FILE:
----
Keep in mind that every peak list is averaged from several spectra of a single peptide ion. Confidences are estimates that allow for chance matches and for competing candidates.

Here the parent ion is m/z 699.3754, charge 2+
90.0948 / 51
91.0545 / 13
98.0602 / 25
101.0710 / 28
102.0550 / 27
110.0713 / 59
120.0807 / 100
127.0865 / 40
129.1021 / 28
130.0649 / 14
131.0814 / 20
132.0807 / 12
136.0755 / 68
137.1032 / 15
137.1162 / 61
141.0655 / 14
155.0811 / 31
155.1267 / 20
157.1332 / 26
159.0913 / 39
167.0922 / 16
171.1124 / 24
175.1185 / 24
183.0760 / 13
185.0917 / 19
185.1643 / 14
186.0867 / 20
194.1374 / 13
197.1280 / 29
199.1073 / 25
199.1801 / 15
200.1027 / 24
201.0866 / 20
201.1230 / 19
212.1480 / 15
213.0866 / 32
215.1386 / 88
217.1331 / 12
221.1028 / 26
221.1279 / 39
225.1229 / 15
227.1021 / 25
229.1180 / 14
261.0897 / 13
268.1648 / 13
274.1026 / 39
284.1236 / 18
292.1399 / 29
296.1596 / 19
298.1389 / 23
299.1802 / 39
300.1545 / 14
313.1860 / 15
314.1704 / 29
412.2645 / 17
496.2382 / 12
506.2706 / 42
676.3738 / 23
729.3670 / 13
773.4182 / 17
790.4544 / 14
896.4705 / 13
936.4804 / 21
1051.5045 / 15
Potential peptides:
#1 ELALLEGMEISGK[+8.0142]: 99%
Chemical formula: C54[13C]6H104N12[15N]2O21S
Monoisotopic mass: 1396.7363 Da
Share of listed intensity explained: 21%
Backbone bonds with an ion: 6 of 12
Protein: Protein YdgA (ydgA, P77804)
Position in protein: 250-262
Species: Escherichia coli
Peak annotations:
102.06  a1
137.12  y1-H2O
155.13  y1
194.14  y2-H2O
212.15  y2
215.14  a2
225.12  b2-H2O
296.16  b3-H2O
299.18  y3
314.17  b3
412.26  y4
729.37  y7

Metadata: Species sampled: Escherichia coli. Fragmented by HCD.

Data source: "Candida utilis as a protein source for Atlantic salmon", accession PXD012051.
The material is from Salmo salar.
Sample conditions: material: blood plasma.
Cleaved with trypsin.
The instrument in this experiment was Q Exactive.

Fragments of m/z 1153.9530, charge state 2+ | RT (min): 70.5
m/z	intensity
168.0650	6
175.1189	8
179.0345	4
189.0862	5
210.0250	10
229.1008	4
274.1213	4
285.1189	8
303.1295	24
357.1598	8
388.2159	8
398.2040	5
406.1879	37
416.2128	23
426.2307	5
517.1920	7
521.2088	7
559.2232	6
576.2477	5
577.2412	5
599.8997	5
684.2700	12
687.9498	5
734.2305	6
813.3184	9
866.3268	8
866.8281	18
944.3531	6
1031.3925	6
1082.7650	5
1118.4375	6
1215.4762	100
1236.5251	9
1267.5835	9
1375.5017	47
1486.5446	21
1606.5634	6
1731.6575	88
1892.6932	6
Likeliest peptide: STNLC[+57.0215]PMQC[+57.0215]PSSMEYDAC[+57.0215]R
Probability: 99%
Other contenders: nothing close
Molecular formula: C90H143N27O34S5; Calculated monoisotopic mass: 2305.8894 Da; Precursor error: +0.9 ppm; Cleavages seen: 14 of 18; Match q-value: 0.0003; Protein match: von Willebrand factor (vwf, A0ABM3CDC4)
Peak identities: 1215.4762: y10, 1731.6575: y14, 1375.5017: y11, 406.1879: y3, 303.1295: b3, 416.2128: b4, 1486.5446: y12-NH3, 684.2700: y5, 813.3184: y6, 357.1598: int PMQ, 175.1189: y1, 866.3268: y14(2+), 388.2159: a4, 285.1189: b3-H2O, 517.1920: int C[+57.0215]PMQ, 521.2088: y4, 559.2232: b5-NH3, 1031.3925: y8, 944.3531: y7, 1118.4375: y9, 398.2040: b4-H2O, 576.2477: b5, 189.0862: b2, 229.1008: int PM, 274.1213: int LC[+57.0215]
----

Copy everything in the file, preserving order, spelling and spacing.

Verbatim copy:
Keep in mind that every peak list is averaged from several spectra of a single peptide ion. Confidences are estimates that allow for chance matches and for competing candidates.

Here the parent ion is m/z 699.3754, charge 2+
90.0948 / 51
91.0545 / 13
98.0602 / 25
101.0710 / 28
102.0550 / 27
110.0713 / 59
120.0807 / 100
127.0865 / 40
129.1021 / 28
130.0649 / 14
131.0814 / 20
132.0807 / 12
136.0755 / 68
137.1032 / 15
137.1162 / 61
141.0655 / 14
155.0811 / 31
155.1267 / 20
157.1332 / 26
159.0913 / 39
167.0922 / 16
171.1124 / 24
175.1185 / 24
183.0760 / 13
185.0917 / 19
185.1643 / 14
186.0867 / 20
194.1374 / 13
197.1280 / 29
199.1073 / 25
199.1801 / 15
200.1027 / 24
201.0866 / 20
201.1230 / 19
212.1480 / 15
213.0866 / 32
215.1386 / 88
217.1331 / 12
221.1028 / 26
221.1279 / 39
225.1229 / 15
227.1021 / 25
229.1180 / 14
261.0897 / 13
268.1648 / 13
274.1026 / 39
284.1236 / 18
292.1399 / 29
296.1596 / 19
298.1389 / 23
299.1802 / 39
300.1545 / 14
313.1860 / 15
314.1704 / 29
412.2645 / 17
496.2382 / 12
506.2706 / 42
676.3738 / 23
729.3670 / 13
773.4182 / 17
790.4544 / 14
896.4705 / 13
936.4804 / 21
1051.5045 / 15
Potential peptides:
#1 ELALLEGMEISGK[+8.0142]: 99%
Chemical formula: C54[13C]6H104N12[15N]2O21S
Monoisotopic mass: 1396.7363 Da
Share of listed intensity explained: 21%
Backbone bonds with an ion: 6 of 12
Protein: Protein YdgA (ydgA, P77804)
Position in protein: 250-262
Species: Escherichia coli
Peak annotations:
102.06  a1
137.12  y1-H2O
155.13  y1
194.14  y2-H2O
212.15  y2
215.14  a2
225.12  b2-H2O
296.16  b3-H2O
299.18  y3
314.17  b3
412.26  y4
729.37  y7

Metadata: Species sampled: Escherichia coli. Fragmented by HCD.

Data source: "Candida utilis as a protein source for Atlantic salmon", accession PXD012051.
The material is from Salmo salar.
Sample conditions: material: blood plasma.
Cleaved with trypsin.
The instrument in this experiment was Q Exactive.

Fragments of m/z 1153.9530, charge state 2+ | RT (min): 70.5
m/z	intensity
168.0650	6
175.1189	8
179.0345	4
189.0862	5
210.0250	10
229.1008	4
274.1213	4
285.1189	8
303.1295	24
357.1598	8
388.2159	8
398.2040	5
406.1879	37
416.2128	23
426.2307	5
517.1920	7
521.2088	7
559.2232	6
576.2477	5
577.2412	5
599.8997	5
684.2700	12
687.9498	5
734.2305	6
813.3184	9
866.3268	8
866.8281	18
944.3531	6
1031.3925	6
1082.7650	5
1118.4375	6
1215.4762	100
1236.5251	9
1267.5835	9
1375.5017	47
1486.5446	21
1606.5634	6
1731.6575	88
1892.6932	6
Likeliest peptide: STNLC[+57.0215]PMQC[+57.0215]PSSMEYDAC[+57.0215]R
Probability: 99%
Other contenders: nothing close
Molecular formula: C90H143N27O34S5; Calculated monoisotopic mass: 2305.8894 Da; Precursor error: +0.9 ppm; Cleavages seen: 14 of 18; Match q-value: 0.0003; Protein match: von Willebrand factor (vwf, A0ABM3CDC4)
Peak identities: 1215.4762: y10, 1731.6575: y14, 1375.5017: y11, 406.1879: y3, 303.1295: b3, 416.2128: b4, 1486.5446: y12-NH3, 684.2700: y5, 813.3184: y6, 357.1598: int PMQ, 175.1189: y1, 866.3268: y14(2+), 388.2159: a4, 285.1189: b3-H2O, 517.1920: int C[+57.0215]PMQ, 521.2088: y4, 559.2232: b5-NH3, 1031.3925: y8, 944.3531: y7, 1118.4375: y9, 398.2040: b4-H2O, 576.2477: b5, 189.0862: b2, 229.1008: int PM, 274.1213: int LC[+57.0215]